How do foreign policy beliefs affect German parliamentarians’ (MPs) support for European integration? Despite important advances, the literature has overlooked the effect of foreign policy beliefs on national representatives’ attitudes toward integration. This study provides a systematic investigation of the role foreign policy beliefs play in shaping German MPs’ support for European integration. I argue that given the complex and contentious character of European integration politics MPs derive heuristic cues from their foreign policy beliefs to form opinions on the desirability of integration. Using data from an original survey conducted with members of the seventeenth German Bundestag, I show that a belief in multilateralism increases support for European integration while isolationist and hawkish foreign policy orientations decrease support. These results indicate that support for European integration is not merely determined by party ideology, electoral pressure or economic considerations, but also has a psychological foundation shaped by politicians’ core beliefs about how the world of international politics operates.
Climate action is conventionally framed in terms of overcoming epistemic and practical disagreement. An alternative view is to treat people’s understandings of climate change as fundamentally pluralistic and to conceive of climate action accordingly. This paper explores this latter perspective through a framework of philosophical psychology, in particular Bernard Williams’s distinction between internal and external reasons. This illuminates why the IPCC’s framework of ‘Reasons for Concern’ has an inefficacious relationship to people’s concerns and, hence, why additional reason giving is required. Accordingly, this paper recommends a model of truthful persuasion, which acknowledges the plurality of people’s motivations and sincerely strives to connect the facts of climate change to people’s subjective motivational sets.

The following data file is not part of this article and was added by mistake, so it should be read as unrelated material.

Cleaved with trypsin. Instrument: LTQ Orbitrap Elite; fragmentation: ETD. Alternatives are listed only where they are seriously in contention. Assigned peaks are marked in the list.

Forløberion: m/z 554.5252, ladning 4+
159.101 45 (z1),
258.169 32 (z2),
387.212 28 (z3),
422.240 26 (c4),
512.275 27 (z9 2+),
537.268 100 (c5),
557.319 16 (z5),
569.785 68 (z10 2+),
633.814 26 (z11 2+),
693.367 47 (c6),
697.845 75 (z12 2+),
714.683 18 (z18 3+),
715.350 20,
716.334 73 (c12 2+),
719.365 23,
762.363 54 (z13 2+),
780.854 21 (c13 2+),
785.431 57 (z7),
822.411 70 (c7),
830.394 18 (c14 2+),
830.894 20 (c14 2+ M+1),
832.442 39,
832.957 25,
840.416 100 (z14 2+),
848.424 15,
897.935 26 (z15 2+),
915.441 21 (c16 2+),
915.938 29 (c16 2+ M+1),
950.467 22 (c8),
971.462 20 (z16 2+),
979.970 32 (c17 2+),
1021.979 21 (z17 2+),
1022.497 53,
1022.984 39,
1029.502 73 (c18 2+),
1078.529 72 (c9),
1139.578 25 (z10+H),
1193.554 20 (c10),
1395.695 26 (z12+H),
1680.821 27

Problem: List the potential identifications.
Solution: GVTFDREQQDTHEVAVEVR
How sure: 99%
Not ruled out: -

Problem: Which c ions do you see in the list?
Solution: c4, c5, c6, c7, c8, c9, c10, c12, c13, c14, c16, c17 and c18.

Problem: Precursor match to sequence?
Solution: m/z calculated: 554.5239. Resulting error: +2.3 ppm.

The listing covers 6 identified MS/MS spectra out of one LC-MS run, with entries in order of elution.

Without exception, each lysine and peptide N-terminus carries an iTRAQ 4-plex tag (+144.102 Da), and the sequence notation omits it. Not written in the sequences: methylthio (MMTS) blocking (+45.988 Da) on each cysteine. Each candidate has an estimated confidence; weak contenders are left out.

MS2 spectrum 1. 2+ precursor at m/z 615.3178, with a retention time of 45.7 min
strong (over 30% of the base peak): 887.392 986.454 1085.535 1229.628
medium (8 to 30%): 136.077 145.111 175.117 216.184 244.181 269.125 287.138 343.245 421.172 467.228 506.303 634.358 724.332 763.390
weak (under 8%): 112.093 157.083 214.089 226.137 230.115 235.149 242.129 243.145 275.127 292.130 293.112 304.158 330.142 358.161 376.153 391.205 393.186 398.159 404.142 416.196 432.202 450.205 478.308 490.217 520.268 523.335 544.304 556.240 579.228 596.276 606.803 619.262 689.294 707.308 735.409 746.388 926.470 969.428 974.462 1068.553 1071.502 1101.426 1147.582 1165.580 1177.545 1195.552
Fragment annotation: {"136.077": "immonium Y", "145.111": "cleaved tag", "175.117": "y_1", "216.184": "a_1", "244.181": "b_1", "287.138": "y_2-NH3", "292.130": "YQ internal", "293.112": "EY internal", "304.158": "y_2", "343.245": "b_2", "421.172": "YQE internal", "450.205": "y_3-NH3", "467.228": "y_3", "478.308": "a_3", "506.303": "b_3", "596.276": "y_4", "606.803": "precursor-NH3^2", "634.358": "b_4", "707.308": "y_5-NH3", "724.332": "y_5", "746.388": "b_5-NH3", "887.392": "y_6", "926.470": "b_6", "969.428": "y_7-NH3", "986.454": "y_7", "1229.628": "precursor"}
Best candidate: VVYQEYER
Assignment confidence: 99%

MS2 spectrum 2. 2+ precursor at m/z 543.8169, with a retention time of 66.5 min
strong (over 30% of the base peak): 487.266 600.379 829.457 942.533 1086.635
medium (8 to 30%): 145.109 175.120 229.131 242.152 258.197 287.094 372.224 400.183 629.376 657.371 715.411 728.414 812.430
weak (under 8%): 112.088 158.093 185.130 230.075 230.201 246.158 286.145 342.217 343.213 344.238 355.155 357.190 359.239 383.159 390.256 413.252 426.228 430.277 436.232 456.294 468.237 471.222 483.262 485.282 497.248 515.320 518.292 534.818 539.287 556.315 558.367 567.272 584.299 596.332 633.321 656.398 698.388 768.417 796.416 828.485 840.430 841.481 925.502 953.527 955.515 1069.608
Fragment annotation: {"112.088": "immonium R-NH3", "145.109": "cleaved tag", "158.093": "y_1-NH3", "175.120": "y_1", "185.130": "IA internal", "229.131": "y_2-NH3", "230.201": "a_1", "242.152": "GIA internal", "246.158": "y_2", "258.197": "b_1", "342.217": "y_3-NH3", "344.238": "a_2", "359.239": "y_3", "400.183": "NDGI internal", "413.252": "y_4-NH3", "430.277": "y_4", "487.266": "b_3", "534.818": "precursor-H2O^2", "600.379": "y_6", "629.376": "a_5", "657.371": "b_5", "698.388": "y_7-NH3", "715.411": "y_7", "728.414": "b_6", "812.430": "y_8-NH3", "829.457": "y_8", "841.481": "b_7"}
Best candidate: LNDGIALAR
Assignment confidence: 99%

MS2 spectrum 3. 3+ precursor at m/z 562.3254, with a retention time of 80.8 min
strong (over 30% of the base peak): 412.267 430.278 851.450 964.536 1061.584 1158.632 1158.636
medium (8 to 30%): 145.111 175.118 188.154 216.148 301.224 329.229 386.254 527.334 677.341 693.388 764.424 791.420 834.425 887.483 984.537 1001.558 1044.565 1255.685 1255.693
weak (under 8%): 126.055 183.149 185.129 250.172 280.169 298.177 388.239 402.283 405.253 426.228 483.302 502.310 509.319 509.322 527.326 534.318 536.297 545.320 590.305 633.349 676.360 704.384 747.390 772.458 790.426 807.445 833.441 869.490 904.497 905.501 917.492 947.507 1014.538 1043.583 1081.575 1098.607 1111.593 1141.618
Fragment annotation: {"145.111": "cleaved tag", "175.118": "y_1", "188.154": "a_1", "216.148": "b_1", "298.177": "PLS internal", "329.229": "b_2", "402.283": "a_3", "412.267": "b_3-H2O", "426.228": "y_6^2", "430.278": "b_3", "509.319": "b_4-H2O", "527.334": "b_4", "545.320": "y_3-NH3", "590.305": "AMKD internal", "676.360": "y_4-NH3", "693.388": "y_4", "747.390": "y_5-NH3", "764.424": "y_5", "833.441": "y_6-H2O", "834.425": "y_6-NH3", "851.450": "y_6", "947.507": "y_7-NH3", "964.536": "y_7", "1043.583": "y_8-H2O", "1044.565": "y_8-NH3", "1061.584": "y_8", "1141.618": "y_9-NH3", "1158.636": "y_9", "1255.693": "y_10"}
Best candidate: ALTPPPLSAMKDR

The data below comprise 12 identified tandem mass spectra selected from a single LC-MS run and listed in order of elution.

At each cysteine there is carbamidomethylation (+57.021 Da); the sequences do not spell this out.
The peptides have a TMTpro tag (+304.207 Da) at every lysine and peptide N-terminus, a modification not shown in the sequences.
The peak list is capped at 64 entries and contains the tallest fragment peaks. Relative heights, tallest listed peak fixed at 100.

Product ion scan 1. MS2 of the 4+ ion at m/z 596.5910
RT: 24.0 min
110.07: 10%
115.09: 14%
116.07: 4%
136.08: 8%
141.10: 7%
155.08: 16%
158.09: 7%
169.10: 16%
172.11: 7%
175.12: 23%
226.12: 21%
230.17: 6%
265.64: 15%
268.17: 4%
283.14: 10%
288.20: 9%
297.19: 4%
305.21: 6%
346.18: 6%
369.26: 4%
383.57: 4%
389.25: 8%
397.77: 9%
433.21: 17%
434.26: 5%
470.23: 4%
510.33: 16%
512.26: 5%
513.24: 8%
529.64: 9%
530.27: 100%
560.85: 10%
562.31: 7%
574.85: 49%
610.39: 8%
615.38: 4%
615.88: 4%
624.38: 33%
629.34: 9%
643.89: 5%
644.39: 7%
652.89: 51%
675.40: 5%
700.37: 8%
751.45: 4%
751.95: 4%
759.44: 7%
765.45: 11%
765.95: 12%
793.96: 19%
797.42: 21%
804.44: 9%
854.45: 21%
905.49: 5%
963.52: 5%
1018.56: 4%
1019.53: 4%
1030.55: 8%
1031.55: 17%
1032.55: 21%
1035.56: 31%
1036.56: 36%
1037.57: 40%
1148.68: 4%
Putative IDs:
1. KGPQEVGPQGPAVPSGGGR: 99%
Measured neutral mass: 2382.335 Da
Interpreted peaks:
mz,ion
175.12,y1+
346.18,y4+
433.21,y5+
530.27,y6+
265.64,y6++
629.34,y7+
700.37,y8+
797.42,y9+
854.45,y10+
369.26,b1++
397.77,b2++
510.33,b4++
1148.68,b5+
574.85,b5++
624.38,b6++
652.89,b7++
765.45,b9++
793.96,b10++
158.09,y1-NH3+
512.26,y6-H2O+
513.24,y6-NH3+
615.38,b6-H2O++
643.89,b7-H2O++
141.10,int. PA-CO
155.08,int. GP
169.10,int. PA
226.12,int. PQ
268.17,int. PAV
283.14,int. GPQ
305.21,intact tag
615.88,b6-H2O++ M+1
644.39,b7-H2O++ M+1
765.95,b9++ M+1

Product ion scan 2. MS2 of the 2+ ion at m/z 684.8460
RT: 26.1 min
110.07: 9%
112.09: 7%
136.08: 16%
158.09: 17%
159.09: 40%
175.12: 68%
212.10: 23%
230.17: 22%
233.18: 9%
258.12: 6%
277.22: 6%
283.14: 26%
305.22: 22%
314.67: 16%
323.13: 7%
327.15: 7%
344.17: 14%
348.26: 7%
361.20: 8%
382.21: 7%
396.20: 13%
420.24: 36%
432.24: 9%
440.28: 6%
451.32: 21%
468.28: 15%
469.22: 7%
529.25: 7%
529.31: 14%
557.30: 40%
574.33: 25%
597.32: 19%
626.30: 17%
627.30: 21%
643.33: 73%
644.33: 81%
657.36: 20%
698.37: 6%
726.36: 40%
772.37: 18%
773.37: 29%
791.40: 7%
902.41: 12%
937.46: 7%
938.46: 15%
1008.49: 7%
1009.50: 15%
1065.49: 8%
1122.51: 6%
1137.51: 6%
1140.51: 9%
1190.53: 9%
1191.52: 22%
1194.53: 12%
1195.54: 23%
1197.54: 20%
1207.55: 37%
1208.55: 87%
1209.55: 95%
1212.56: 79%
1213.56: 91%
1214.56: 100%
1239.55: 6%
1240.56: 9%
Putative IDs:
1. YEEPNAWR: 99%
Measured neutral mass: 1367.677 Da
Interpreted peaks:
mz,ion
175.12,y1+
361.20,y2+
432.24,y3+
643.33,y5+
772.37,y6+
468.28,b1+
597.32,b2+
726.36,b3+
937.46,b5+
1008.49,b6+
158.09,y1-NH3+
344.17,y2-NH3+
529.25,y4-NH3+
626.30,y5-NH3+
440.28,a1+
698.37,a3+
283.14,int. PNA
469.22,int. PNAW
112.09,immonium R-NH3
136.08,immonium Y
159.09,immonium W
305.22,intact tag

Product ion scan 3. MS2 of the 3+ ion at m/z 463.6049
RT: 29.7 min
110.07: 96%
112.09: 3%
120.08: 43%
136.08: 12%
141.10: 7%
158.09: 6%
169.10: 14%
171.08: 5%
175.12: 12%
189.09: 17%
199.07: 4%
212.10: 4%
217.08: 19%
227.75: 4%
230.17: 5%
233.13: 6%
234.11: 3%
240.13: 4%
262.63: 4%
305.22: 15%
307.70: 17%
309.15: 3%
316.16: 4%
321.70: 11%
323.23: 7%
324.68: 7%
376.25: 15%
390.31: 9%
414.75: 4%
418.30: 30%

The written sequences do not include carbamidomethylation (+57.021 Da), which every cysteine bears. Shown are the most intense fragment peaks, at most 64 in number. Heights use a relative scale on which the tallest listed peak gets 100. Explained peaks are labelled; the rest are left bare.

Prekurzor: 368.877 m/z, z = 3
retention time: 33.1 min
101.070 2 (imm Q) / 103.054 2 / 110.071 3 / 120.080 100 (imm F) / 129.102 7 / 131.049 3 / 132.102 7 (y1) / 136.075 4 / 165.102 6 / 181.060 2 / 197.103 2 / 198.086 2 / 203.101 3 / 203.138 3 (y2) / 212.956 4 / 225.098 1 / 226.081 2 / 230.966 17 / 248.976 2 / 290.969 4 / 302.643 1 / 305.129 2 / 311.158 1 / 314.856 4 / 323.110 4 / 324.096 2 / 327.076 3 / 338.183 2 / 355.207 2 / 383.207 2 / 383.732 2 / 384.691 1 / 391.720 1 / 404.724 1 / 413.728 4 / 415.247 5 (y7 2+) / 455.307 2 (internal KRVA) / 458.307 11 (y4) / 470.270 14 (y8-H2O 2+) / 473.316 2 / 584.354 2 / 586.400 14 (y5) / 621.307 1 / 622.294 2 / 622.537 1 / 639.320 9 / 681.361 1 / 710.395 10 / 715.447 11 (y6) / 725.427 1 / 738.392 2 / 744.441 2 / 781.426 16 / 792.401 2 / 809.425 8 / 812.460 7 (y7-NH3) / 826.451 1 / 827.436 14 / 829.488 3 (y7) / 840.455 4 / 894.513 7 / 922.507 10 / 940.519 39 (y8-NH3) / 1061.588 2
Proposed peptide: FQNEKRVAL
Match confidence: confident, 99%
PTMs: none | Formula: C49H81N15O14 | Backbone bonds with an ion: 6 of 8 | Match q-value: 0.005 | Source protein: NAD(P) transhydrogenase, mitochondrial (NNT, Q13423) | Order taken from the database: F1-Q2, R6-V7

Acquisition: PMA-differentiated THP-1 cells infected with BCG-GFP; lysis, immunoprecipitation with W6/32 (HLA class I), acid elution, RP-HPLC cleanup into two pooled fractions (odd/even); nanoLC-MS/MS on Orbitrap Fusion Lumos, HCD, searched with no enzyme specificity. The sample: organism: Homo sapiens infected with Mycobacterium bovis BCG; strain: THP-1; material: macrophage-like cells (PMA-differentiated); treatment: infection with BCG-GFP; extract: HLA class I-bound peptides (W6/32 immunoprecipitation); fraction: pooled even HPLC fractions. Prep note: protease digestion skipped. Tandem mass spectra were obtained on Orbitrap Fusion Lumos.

The Political Psychology of Israeli Prime Ministers: When Hard-Liners Opt for Peace by Yael S. Aronoff Joel Migdal
Paths to Middle-Class Mobility among Second-Generation Moroccan Immigrant Women in Israel by Beverly Mizrachi Shani Bar-On
Conscientious Objectors in Israel: Citizenship, Sacrifice, Trials of Fealty by Erica Weiss Ruth Linn and Renana Gal
Mo(ve)ments of Resistance: Politics, Economy and Society in Israel/Palestine 1931–2013 by Lev Luis Grinberg As'ad Ghanem
Arabs and Israelis: Conflict and Peacemaking in the Middle East by Abdel Monem Said Aly, Shai Feldman, and Khalil Shikaki Paul L. Scham
The Challenge of Ethnic Democracy: The State and Minority Groups in Israel, Poland and Northern Ireland by Yoav Peled Ian S. Lustick
Israeli Feminist Scholarship: Gender, Zionism, and Difference by Esther Fuchs (ed.) Pnina Peri
We live in a secular age. Or so we are told. In fact, the real worlds of society, politics and social and political thought tell a very different story. Church attendance in many parts of the western world may be on the wane, but this is balanced by huge increases in church attendance in other parts of the world as well as the global rise of new, more ‘attractive’ forms of religious worship. In politics, the secular project has had, at best, patchy success. The formal separation of church and state is an outstanding achievement, but it is not always as clear-cut as may be desirable. This is exemplified by the extent to which religion forms the basis of most recent political conflicts. The events of 11 September 2001 and its aftermath in Iraq and elsewhere is only one example of this phenomenon; it is also an example of the extent to which religion and other aspects of politics and political psychology are interwoven. This fact is identified within the longstanding, if under-represented, position in social and political theory that points to the religious origins of modern political thought and agency. In a recent edition of Theoria, issue 106 (April 2005), Avishai Margalit and S. N. Eisenstadt provided compelling arguments in defense of this position.